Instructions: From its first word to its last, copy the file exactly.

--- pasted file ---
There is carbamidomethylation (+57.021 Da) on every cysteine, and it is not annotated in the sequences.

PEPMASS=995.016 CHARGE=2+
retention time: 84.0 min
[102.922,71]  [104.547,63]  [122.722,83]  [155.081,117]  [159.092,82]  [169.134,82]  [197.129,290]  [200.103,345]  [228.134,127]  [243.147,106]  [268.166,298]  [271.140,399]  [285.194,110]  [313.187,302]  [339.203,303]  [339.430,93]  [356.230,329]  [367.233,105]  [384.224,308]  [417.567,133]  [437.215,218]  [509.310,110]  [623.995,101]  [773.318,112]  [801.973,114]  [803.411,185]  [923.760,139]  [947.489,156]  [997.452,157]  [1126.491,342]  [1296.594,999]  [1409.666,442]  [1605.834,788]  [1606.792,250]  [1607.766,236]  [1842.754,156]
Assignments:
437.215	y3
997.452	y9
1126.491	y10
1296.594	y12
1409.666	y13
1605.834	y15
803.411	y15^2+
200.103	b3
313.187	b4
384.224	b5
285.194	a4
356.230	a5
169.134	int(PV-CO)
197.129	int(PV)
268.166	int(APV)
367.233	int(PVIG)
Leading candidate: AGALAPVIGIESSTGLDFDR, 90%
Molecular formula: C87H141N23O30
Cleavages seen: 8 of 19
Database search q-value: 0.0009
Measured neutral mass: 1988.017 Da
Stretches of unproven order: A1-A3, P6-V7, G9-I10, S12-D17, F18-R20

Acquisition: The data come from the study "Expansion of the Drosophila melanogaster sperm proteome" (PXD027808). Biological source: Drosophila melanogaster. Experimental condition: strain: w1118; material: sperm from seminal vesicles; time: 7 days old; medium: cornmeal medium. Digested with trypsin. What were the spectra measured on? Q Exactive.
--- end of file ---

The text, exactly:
There is carbamidomethylation (+57.021 Da) on every cysteine, and it is not annotated in the sequences.

PEPMASS=995.016 CHARGE=2+
retention time: 84.0 min
[102.922,71]  [104.547,63]  [122.722,83]  [155.081,117]  [159.092,82]  [169.134,82]  [197.129,290]  [200.103,345]  [228.134,127]  [243.147,106]  [268.166,298]  [271.140,399]  [285.194,110]  [313.187,302]  [339.203,303]  [339.430,93]  [356.230,329]  [367.233,105]  [384.224,308]  [417.567,133]  [437.215,218]  [509.310,110]  [623.995,101]  [773.318,112]  [801.973,114]  [803.411,185]  [923.760,139]  [947.489,156]  [997.452,157]  [1126.491,342]  [1296.594,999]  [1409.666,442]  [1605.834,788]  [1606.792,250]  [1607.766,236]  [1842.754,156]
Assignments:
437.215	y3
997.452	y9
1126.491	y10
1296.594	y12
1409.666	y13
1605.834	y15
803.411	y15^2+
200.103	b3
313.187	b4
384.224	b5
285.194	a4
356.230	a5
169.134	int(PV-CO)
197.129	int(PV)
268.166	int(APV)
367.233	int(PVIG)
Leading candidate: AGALAPVIGIESSTGLDFDR, 90%
Molecular formula: C87H141N23O30
Cleavages seen: 8 of 19
Database search q-value: 0.0009
Measured neutral mass: 1988.017 Da
Stretches of unproven order: A1-A3, P6-V7, G9-I10, S12-D17, F18-R20

Acquisition: The data come from the study "Expansion of the Drosophila melanogaster sperm proteome" (PXD027808). Biological source: Drosophila melanogaster. Experimental condition: strain: w1118; material: sperm from seminal vesicles; time: 7 days old; medium: cornmeal medium. Digested with trypsin. What were the spectra measured on? Q Exactive.